Former Starbucks Worker Says Attending Apple's Developer Academy Was 'Opportunity of My Life'

Discussion in ' News Discussion' started by MacRumors, May 17, 2017.

  1. MacRumors macrumors bot


    Apr 12, 2001

    Apple's first iOS Developer Academy opened in Naples, Italy last October, providing 200 students with practical skills and experience to help turn their app ideas into reality and bring them to market on the App Store.


    One of those students is a young Neapolitan man named Lucio, who left Naples for the United Kingdom to find a technology job, but was enticed to return to the city upon hearing about Apple's Developer Academy.

    The Independent says after Lucio applied for the academy, he left his job at Starbucks so that he could study properly. He felt it was a risky move, but fortunately, he passed the test and joined the first year's class of students.

    Lucio described the academy as the "opportunity of my life" and, nearly eight months later, said he would "totally recommend" the experience to anyone looking to come from elsewhere in the world.
    The Independent explains how Apple's Developer Academy has made Naples a more attractive city for young people to thrive in, after years of suffering from "brain drain" following an industrial decline.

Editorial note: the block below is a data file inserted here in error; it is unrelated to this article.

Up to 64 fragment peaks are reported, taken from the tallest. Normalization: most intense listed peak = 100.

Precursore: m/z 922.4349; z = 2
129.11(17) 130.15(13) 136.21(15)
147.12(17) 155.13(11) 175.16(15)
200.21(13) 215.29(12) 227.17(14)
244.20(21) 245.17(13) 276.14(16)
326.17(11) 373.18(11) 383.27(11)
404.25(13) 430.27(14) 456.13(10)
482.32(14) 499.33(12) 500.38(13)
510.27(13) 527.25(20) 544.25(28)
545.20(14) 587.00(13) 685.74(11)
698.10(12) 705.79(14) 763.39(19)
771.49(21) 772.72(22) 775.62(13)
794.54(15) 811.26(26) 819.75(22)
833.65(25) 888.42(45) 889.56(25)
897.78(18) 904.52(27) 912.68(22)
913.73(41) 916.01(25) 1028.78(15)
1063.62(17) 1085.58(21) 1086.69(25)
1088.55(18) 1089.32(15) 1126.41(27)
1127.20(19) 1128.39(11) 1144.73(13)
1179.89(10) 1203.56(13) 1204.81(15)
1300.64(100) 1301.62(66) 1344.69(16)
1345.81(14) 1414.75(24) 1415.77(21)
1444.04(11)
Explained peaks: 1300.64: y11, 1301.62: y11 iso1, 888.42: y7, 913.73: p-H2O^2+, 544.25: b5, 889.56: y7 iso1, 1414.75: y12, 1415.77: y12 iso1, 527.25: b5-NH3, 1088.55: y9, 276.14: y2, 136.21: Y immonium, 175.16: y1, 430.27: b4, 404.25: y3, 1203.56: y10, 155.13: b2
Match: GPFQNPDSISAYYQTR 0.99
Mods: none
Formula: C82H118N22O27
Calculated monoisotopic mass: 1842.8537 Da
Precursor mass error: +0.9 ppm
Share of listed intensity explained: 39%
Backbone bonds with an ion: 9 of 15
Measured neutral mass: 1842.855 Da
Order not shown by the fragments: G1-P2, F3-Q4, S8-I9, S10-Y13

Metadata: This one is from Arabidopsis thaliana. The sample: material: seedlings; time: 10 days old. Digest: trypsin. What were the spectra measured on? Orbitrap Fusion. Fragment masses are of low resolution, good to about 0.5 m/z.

Apple is accepting applications for the Developer Academy's second year until May 31. Scholarships are available, and each student inducted receives a free MacBook and iPhone to use during the one-year program. Courses are held at the University of Naples Federico II in Naples suburb San Giovanni a Teduccio.

    The academy will accept up to 400 students for the new academic year, twice as many as the first year. The program is open to students from across Italy and around the world, with Apple encouraging developers from the United Kingdom and elsewhere to apply in an effort to have a more diverse group of people.

    Last year, Apple said it expects to expand its Developer Academy program to other countries around the world in the future.

    Article Link: Former Starbucks Worker Says Attending Apple's Developer Academy Was 'Opportunity of My Life'
  2. hasanahmad macrumors 65816

    May 20, 2009
    Of course it was the opportunity of his life, he probably gave his entire life savings to apple for 1 ticket.
  3. Blackstick macrumors 6502a


    Aug 11, 2014
    Sunny South Florida
    I think becoming a developer is a wonderful life skill, no question... but the App Store is hardly the gold mine it was in 2008.
  4. NT1440 macrumors G5


    May 18, 2008
    No doubt, but anyone developing for the goal of "get rich quick" probably shouldn't be in the field anyway.
  5. Kaibelf macrumors 68020


    Apr 29, 2009
    Silicon Valley, CA
    The academy curriculum is free and Apple and the university partnered together to pay for it.
  6. sinsin07, May 17, 2017
    Last edited: May 17, 2017

    sinsin07 macrumors 68040

    Mar 28, 2009
    Next time dig deeper instead of trying to be first with the negativity and wild speculation.